On Jan 23, Gov Phil Murphy announced an additional eligible condition to qualify patients for the Medical Marijuana Program (MMP) – opioid addiction. The addition of opioid addiction as a qualifying condition is consistent with the governor’s and Health Commissioner Dr. Shereef Elnahal’s message to physicians encouraging them to use medical cannabis, when appropriate, in lieu of opioids when treating chronic pain. The other eligible conditions are anxiety, chronic pain related to musculoskeletal disorders, chronic pain of visceral origin, migraine, and Tourette’s Syndrome.
The addition of the new eligible condition came as part of the governor’s announcement of his new initiatives to address the opioid epidemic and the administration’s commitment to a patient-centered, evidence-based approach to fight the epidemic.
Gov Murphy outlined the following four strategies for combatting the epidemic:
- Increasing access to evidence-based prevention and treatment programs in our communities. This includes the removal of prior authorization for Medication Assisted Treatment (MAT) for Medicaid patients and relaunching the REACH NJ campaign. Additionally, the New Jersey Department of Human Services is investing in training more primary care clinicians to provide medication-assisted treatment for opioid addiction, creating new Medicaid reimbursement incentives for primary care providers to provide treatment for opioid addiction, and establishing new Medicaid Centers of Excellence to support community-based clinicians in providing opioid addiction treatment at Rutgers Medical School and Cooper Medical School of Rowan University. The New Jersey Department of Health will also be doubling down on syringe access programs and the Alternatives to Opioids (ALTO) program for hospital emergency departments. Furthermore, the New Jersey Department of Corrections, Department of Health, and Department of Human Services will work on improving naloxone accessibility and expansion of MAT options in state prisons and county jails.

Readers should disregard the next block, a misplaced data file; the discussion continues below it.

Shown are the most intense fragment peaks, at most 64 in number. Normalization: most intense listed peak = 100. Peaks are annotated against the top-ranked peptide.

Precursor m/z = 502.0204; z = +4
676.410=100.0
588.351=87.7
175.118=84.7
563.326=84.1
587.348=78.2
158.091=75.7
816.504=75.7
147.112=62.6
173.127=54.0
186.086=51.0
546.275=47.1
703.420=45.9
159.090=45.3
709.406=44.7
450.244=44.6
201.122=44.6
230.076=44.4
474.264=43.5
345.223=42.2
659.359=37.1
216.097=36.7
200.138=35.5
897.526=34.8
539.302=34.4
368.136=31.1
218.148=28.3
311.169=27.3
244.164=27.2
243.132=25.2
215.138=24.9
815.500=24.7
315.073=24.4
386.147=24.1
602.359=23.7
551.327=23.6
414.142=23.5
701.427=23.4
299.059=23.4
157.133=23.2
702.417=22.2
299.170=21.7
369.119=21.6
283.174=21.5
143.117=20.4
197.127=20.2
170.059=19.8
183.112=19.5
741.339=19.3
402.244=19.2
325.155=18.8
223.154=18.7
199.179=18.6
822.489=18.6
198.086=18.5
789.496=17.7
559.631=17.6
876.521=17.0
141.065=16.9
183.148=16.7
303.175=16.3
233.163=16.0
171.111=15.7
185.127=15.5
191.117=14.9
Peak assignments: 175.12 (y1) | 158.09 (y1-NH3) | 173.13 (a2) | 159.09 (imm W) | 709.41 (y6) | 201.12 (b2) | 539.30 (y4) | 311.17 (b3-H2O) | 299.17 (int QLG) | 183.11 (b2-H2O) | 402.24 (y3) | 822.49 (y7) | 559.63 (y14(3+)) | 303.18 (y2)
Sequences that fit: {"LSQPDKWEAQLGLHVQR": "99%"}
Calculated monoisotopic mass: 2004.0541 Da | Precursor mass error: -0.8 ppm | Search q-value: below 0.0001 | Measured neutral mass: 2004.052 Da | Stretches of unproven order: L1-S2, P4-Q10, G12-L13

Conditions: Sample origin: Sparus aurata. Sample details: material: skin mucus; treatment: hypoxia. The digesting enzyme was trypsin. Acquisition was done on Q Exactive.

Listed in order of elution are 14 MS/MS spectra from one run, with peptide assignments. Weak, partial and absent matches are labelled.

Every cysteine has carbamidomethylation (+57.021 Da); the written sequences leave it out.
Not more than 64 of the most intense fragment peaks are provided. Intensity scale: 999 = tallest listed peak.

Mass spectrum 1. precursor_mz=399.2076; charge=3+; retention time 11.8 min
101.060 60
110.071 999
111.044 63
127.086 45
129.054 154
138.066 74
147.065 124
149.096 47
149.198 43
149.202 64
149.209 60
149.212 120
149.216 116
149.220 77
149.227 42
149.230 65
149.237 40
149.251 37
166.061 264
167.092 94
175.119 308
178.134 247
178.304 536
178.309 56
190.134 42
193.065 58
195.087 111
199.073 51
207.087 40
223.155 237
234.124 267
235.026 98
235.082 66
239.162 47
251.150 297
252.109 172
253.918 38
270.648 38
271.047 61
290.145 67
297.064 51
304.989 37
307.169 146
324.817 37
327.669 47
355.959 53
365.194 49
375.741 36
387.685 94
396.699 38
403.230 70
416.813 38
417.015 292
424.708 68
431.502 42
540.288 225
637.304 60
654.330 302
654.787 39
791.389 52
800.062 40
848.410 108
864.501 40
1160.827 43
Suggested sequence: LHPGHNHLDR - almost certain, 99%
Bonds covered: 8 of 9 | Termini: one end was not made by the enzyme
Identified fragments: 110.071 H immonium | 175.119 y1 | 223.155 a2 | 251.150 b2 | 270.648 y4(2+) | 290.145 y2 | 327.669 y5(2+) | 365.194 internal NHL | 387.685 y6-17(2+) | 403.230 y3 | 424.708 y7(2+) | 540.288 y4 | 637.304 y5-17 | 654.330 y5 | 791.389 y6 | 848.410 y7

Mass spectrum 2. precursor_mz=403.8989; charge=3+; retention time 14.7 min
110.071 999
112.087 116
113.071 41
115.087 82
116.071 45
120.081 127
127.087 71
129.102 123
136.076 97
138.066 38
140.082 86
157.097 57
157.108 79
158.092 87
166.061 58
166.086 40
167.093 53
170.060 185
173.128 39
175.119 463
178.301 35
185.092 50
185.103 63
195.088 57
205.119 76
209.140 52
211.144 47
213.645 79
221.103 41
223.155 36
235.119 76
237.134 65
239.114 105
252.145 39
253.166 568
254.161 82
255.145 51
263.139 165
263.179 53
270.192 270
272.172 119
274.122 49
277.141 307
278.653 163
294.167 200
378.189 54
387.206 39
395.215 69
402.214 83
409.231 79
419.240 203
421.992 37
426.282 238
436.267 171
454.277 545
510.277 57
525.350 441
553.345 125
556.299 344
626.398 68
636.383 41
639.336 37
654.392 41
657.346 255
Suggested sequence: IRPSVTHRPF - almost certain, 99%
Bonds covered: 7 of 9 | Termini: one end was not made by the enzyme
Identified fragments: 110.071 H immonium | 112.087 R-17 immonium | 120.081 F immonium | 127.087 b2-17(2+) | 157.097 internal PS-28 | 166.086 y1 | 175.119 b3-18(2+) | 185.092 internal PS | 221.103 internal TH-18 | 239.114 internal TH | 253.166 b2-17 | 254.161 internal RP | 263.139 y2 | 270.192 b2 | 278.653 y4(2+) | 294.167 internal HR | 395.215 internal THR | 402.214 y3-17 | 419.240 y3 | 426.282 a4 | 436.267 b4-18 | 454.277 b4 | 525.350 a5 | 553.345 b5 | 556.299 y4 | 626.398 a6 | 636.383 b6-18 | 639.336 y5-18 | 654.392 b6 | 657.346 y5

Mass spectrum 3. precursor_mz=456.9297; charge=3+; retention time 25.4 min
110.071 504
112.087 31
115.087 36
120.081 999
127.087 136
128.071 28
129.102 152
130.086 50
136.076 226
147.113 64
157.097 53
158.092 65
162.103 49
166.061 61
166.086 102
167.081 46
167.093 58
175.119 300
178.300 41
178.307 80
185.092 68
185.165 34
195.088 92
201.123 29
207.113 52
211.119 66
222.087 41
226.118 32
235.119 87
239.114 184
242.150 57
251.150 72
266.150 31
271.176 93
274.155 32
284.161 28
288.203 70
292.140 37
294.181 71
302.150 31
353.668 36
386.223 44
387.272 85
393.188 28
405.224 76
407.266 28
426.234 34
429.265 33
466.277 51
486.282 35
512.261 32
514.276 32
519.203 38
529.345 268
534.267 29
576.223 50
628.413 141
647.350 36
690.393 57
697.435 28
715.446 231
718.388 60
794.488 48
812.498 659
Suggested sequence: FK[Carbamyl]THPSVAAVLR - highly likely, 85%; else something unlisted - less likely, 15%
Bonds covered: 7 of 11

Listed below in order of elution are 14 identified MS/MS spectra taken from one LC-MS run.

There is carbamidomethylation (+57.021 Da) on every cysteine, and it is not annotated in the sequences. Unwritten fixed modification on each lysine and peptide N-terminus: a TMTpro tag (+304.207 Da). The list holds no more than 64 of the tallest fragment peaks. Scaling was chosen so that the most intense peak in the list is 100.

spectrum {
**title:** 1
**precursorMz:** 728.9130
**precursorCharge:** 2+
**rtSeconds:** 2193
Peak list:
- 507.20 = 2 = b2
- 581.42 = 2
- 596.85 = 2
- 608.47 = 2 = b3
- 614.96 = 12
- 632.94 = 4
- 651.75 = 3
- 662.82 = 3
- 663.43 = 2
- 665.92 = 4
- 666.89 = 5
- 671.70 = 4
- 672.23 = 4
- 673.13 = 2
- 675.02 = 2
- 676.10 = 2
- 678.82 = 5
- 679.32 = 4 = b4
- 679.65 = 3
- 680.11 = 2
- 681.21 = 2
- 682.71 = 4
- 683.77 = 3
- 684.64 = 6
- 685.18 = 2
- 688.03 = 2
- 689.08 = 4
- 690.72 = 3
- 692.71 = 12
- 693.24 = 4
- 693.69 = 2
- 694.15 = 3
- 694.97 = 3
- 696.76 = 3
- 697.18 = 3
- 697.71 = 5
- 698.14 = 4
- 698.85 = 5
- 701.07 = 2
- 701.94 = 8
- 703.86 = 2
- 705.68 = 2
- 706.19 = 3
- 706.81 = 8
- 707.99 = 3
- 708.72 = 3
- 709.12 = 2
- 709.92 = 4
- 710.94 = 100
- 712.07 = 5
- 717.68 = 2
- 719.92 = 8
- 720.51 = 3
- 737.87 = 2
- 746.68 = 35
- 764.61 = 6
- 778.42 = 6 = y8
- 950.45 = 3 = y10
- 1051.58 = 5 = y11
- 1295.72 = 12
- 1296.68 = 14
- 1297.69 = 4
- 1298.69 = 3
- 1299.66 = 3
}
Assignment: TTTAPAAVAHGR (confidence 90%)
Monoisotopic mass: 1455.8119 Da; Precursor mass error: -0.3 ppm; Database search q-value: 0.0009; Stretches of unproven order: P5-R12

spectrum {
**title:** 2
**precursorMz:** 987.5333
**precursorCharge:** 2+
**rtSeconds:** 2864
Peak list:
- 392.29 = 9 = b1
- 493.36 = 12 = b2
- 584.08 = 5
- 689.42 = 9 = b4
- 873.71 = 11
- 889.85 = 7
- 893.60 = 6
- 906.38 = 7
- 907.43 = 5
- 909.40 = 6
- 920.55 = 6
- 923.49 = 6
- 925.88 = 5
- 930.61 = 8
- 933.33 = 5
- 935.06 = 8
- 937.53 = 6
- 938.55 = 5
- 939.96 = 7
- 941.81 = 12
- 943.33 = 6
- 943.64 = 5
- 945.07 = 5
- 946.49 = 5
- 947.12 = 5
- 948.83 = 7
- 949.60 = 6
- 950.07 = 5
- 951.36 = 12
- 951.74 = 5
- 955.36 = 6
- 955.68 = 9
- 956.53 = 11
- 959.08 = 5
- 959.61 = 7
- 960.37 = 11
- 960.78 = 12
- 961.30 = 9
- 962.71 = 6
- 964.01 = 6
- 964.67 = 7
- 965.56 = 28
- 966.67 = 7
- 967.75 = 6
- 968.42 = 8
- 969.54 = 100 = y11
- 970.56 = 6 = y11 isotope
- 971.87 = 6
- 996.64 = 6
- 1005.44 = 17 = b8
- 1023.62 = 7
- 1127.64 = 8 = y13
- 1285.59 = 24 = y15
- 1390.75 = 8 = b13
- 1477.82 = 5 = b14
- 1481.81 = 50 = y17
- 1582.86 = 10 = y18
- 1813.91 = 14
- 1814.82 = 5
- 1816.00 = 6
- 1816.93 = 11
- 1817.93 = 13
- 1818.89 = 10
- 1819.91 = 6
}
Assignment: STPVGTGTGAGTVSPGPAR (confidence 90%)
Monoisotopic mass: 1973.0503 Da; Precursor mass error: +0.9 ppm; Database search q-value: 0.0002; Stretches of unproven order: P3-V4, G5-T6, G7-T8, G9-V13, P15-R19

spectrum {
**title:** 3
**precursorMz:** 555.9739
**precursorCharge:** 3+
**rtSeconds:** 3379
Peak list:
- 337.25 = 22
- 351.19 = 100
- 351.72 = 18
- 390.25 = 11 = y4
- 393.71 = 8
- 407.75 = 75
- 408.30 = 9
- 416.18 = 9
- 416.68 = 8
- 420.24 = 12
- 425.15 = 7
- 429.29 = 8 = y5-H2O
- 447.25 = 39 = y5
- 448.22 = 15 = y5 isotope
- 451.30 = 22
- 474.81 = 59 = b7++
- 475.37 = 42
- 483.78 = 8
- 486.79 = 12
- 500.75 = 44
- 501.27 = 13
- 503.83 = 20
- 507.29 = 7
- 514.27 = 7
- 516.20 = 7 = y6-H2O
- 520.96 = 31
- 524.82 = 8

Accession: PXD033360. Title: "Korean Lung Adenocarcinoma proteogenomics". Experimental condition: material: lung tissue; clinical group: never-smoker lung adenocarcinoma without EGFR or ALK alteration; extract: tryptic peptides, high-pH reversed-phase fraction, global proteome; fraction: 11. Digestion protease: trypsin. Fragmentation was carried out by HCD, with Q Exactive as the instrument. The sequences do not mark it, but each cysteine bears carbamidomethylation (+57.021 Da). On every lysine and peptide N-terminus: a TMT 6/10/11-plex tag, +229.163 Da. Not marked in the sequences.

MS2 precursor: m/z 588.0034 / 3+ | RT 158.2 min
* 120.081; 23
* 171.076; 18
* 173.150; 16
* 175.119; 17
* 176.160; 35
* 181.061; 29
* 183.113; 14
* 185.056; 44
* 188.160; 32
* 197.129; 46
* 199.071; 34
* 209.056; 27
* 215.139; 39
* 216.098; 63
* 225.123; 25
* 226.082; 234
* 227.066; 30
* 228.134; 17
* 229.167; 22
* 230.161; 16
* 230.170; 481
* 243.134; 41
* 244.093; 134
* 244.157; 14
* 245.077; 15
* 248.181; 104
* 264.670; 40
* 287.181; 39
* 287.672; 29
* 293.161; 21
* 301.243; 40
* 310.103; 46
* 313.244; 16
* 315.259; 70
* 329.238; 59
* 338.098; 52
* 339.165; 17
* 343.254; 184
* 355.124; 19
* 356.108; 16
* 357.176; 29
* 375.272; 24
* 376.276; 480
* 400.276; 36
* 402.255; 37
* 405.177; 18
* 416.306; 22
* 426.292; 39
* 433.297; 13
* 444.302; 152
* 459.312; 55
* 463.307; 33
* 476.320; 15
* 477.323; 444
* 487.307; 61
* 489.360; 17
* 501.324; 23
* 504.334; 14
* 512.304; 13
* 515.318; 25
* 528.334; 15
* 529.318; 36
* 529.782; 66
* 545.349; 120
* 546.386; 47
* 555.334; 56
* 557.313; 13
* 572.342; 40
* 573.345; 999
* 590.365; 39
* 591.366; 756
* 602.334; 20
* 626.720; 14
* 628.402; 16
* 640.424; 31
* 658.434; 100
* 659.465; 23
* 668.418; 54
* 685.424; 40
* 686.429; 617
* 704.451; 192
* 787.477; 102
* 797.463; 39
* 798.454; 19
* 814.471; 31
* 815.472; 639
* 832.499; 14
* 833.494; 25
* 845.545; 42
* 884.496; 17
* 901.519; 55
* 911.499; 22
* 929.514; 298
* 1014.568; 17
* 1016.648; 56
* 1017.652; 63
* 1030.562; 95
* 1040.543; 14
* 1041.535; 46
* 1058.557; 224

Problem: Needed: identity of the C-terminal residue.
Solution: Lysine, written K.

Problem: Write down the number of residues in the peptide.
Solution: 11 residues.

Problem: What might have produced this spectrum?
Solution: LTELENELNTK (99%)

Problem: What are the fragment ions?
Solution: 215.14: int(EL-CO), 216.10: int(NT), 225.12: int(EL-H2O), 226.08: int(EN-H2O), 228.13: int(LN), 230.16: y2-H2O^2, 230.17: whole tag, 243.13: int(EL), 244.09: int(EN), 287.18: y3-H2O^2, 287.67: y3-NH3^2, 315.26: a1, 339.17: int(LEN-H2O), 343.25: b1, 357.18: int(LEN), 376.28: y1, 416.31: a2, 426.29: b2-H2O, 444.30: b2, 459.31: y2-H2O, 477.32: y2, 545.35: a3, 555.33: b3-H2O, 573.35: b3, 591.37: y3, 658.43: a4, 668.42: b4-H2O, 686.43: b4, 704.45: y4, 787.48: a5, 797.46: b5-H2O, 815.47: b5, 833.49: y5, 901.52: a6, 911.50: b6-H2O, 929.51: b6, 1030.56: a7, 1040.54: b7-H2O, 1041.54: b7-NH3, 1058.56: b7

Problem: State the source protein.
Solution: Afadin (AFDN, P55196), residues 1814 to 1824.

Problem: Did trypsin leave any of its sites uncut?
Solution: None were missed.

- Supporting individuals on their path to and maintenance of recovery. This will include recovery housing and supportive housing for individuals and their families for homeless and families who are receiving child welfare; employment support for individuals who are in treatment; and peer support for those in treatment. The lead agencies are the Department of Human Services, Department of Community Affairs, Department of Children and Families, and Department of Labor.
- Building sound data systems and strengthening system-wide infrastructure for the addiction community. This will include continuing use of the Prescription Drug Monitoring Program database; utilizing Health Information Technology to connect people with addiction, healthcare providers and hospitals for better management of physical and behavioral health; and use of the Opioid Data Dashboard and NJ Cares dashboard. The two leading agencies in this initiative are the Attorney General’s Office and Department of Health.
- Delivering robust law enforcement to stem the supply of illicit drugs, while also supporting diversion programs. An aggressive law enforcement initiative, with increased focus on the drug fentanyl, by utilizing the Operation Helping Hands law enforcement operation and holding individuals and organizations accountable by prosecuting them for criminal and civil charges. The Attorney General’s Office is the leading agency for this initiative.
Gov Murphy and the New Jersey state agencies presented a united front to take action to fight the opioid epidemic. The governor allocated $100 Million from his Fiscal Year 2019 budget in order to support the fight against the opioid epidemic.
If you have any questions about this post or any other related matters, please email me at SLRos@norris-law.com.